One of the mysteries of the English language finally explained.
1The wishbone of a bird.
- ‘As the neotheropods emerged as a separate group, they shared an important ‘birdlike’ trait - the furcula, often (in birds) called the wishbone.’
- ‘But clavicles are now known from a variety of nonavian dinosaurs, and a fused furcula is present in several nonavian theropods, including allosauroids and tyrannosaurids.’
- ‘However, its feathers, wings, furcula and reduced fingers are all characteristics of modern birds.’
- ‘I would like to see if the furcula, or wishbone, is present.’
- ‘Archaeopteryx was a true bird, because it had a birdlike skull, perching foot, fully-formed flight feathers, a modern-looking elliptical wing, a furcula and avian lung design.’
- ‘Well, it is actually a wishbone, the furcula is the wishbone and it is made up of the clavicles fused together in the middle.’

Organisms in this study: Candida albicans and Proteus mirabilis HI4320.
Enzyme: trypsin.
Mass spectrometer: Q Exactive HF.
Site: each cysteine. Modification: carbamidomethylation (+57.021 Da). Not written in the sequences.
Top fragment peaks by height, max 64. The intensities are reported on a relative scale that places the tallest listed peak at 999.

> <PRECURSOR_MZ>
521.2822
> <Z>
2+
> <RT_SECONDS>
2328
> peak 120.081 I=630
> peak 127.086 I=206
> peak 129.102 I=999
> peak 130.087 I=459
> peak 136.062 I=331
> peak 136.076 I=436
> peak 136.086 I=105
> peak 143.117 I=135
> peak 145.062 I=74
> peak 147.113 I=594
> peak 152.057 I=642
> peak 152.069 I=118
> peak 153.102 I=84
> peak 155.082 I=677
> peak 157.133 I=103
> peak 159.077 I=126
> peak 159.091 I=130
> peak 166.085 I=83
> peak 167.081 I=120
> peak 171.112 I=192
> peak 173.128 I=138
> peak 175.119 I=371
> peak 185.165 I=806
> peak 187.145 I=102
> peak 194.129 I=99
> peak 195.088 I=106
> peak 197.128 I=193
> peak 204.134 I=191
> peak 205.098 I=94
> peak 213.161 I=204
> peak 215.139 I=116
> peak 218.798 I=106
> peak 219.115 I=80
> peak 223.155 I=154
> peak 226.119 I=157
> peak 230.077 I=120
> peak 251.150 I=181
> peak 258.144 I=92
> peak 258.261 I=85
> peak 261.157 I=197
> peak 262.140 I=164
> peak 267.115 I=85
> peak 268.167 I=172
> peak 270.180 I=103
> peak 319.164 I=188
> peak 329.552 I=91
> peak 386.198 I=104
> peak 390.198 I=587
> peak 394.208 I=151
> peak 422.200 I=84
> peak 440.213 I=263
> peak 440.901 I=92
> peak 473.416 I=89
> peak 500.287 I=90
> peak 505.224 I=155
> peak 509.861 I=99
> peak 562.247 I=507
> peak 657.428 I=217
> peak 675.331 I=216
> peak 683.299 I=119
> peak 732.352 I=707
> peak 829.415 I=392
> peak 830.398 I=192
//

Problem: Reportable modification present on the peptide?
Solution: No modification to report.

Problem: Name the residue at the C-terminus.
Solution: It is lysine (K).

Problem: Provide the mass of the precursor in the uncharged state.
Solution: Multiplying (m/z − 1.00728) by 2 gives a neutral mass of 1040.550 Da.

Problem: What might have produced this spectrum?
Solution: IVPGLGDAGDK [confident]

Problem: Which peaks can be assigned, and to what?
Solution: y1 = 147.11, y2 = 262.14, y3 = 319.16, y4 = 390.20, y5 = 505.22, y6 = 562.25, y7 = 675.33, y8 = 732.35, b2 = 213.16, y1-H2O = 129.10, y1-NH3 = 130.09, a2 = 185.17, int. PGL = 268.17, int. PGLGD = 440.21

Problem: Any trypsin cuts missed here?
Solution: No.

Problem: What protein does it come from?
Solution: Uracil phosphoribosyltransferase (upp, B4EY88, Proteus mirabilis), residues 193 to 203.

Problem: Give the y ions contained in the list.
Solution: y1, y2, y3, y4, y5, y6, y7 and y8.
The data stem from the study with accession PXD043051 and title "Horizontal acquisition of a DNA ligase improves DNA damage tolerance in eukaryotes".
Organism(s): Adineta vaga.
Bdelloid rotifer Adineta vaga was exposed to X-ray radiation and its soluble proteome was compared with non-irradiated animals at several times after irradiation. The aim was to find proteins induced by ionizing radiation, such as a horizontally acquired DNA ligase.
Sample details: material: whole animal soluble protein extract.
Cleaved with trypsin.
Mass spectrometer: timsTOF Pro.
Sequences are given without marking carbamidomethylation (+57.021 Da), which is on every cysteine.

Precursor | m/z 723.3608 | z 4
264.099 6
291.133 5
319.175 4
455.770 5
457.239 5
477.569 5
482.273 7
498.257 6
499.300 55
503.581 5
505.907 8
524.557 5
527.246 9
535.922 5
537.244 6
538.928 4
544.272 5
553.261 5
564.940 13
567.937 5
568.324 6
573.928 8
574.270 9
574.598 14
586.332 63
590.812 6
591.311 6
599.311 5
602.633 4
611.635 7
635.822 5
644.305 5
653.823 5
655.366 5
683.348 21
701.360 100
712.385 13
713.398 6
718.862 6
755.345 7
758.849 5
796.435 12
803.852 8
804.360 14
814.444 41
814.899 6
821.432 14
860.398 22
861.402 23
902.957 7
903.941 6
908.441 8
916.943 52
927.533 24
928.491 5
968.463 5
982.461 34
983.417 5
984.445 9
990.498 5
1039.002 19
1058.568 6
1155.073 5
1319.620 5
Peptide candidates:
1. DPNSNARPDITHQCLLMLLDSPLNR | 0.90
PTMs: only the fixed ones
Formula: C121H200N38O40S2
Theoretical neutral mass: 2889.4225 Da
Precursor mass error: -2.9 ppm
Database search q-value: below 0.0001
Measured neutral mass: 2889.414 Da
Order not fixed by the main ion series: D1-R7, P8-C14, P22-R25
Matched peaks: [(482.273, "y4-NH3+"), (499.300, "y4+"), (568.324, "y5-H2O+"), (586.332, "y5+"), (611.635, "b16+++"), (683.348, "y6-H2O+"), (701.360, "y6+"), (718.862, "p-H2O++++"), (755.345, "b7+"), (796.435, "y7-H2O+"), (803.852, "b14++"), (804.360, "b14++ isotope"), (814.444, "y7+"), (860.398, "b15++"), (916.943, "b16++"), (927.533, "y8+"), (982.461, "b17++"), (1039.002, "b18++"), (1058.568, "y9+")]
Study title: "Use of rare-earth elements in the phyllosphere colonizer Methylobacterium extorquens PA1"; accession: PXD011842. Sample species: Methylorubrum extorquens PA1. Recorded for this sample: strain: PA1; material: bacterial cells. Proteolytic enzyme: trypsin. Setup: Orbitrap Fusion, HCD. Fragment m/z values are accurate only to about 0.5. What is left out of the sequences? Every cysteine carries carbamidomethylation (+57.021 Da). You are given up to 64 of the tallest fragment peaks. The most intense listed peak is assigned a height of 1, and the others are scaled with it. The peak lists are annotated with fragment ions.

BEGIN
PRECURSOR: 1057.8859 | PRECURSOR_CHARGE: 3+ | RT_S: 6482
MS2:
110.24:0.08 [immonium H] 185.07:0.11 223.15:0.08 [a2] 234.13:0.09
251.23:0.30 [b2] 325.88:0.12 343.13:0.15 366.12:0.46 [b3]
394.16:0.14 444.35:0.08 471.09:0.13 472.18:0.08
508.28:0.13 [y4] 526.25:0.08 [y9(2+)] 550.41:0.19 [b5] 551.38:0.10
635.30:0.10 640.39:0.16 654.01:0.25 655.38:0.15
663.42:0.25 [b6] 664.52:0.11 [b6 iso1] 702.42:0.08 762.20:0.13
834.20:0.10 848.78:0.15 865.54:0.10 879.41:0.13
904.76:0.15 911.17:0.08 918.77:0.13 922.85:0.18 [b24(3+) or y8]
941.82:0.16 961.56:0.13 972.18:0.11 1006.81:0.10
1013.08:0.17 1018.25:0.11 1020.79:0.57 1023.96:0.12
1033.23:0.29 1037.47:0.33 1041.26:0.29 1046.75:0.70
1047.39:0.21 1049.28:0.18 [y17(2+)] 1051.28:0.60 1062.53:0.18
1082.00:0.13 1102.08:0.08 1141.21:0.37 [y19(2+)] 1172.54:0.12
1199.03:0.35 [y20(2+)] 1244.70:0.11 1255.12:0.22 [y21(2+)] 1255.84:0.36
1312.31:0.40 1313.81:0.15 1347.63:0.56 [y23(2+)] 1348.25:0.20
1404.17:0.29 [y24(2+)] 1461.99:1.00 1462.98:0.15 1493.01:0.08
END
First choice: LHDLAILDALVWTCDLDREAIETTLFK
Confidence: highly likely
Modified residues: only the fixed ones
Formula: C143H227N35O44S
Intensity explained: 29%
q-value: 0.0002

- ‘Among other features, birds have a structure that they share with dromaeosaurs: a fused clavicle called the furcula, which serves as a brace during the flight stroke.’
- ‘The furcula, a fused clavicle, serves as a brace during the flight stroke; it's visible in the pictures above as a large Y-shaped bone ahead of the sternum.’
- ‘In the pectoral girdle, fused clavicles, or a furcula, are now known in many theropods.’
- ‘Such analyses have shown that some features considered to be typically avian, such as the furcula, first appeared in carnivorous dinosaurs.’
2The forked appendage at the end of the abdomen in a springtail, by which the insect jumps.
Mid 19th century: from Latin, diminutive of furca ‘fork’.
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